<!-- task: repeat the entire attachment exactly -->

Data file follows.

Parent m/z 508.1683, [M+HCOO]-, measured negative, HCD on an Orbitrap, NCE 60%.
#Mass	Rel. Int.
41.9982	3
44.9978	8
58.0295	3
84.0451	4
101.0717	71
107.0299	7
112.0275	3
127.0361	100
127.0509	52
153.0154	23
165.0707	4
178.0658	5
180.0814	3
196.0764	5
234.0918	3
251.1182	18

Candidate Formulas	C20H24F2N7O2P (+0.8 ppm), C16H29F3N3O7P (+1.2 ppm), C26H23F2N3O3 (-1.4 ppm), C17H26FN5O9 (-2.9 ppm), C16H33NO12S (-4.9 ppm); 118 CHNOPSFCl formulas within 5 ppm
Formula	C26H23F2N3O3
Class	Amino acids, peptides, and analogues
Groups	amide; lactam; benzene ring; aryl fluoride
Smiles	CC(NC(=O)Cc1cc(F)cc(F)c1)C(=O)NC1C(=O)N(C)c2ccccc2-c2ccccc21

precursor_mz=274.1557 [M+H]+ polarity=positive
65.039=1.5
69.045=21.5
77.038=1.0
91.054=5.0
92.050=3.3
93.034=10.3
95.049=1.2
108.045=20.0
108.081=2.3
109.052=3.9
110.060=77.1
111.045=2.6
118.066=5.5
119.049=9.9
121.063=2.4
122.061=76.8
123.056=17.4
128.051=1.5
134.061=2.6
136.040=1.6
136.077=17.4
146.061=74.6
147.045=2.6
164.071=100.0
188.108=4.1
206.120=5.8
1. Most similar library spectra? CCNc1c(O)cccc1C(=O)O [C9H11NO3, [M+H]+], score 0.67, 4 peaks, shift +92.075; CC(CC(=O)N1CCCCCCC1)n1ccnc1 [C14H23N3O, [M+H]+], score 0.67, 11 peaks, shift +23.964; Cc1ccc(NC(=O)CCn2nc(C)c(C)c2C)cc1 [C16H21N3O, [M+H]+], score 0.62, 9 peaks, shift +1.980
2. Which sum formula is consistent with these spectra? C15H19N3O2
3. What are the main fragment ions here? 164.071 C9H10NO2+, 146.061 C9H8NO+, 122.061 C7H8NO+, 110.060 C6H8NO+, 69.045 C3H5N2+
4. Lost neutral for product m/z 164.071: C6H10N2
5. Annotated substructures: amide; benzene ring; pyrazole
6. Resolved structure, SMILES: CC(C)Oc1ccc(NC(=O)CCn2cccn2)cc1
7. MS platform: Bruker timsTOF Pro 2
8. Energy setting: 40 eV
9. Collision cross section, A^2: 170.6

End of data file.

Parent m/z 508.1683, [M+HCOO]-, measured negative, HCD on an Orbitrap, NCE 60%.
#Mass	Rel. Int.
41.9982	3
44.9978	8
58.0295	3
84.0451	4
101.0717	71
107.0299	7
112.0275	3
127.0361	100
127.0509	52
153.0154	23
165.0707	4
178.0658	5
180.0814	3
196.0764	5
234.0918	3
251.1182	18

Candidate Formulas	C20H24F2N7O2P (+0.8 ppm), C16H29F3N3O7P (+1.2 ppm), C26H23F2N3O3 (-1.4 ppm), C17H26FN5O9 (-2.9 ppm), C16H33NO12S (-4.9 ppm); 118 CHNOPSFCl formulas within 5 ppm
Formula	C26H23F2N3O3
Class	Amino acids, peptides, and analogues
Groups	amide; lactam; benzene ring; aryl fluoride
Smiles	CC(NC(=O)Cc1cc(F)cc(F)c1)C(=O)NC1C(=O)N(C)c2ccccc2-c2ccccc21

precursor_mz=274.1557 [M+H]+ polarity=positive
65.039=1.5
69.045=21.5
77.038=1.0
91.054=5.0
92.050=3.3
93.034=10.3
95.049=1.2
108.045=20.0
108.081=2.3
109.052=3.9
110.060=77.1
111.045=2.6
118.066=5.5
119.049=9.9
121.063=2.4
122.061=76.8
123.056=17.4
128.051=1.5
134.061=2.6
136.040=1.6
136.077=17.4
146.061=74.6
147.045=2.6
164.071=100.0
188.108=4.1
206.120=5.8
1. Most similar library spectra? CCNc1c(O)cccc1C(=O)O [C9H11NO3, [M+H]+], score 0.67, 4 peaks, shift +92.075; CC(CC(=O)N1CCCCCCC1)n1ccnc1 [C14H23N3O, [M+H]+], score 0.67, 11 peaks, shift +23.964; Cc1ccc(NC(=O)CCn2nc(C)c(C)c2C)cc1 [C16H21N3O, [M+H]+], score 0.62, 9 peaks, shift +1.980
2. Which sum formula is consistent with these spectra? C15H19N3O2
3. What are the main fragment ions here? 164.071 C9H10NO2+, 146.061 C9H8NO+, 122.061 C7H8NO+, 110.060 C6H8NO+, 69.045 C3H5N2+
4. Lost neutral for product m/z 164.071: C6H10N2
5. Annotated substructures: amide; benzene ring; pyrazole
6. Resolved structure, SMILES: CC(C)Oc1ccc(NC(=O)CCn2cccn2)cc1
7. MS platform: Bruker timsTOF Pro 2
8. Energy setting: 40 eV
9. Collision cross section, A^2: 170.6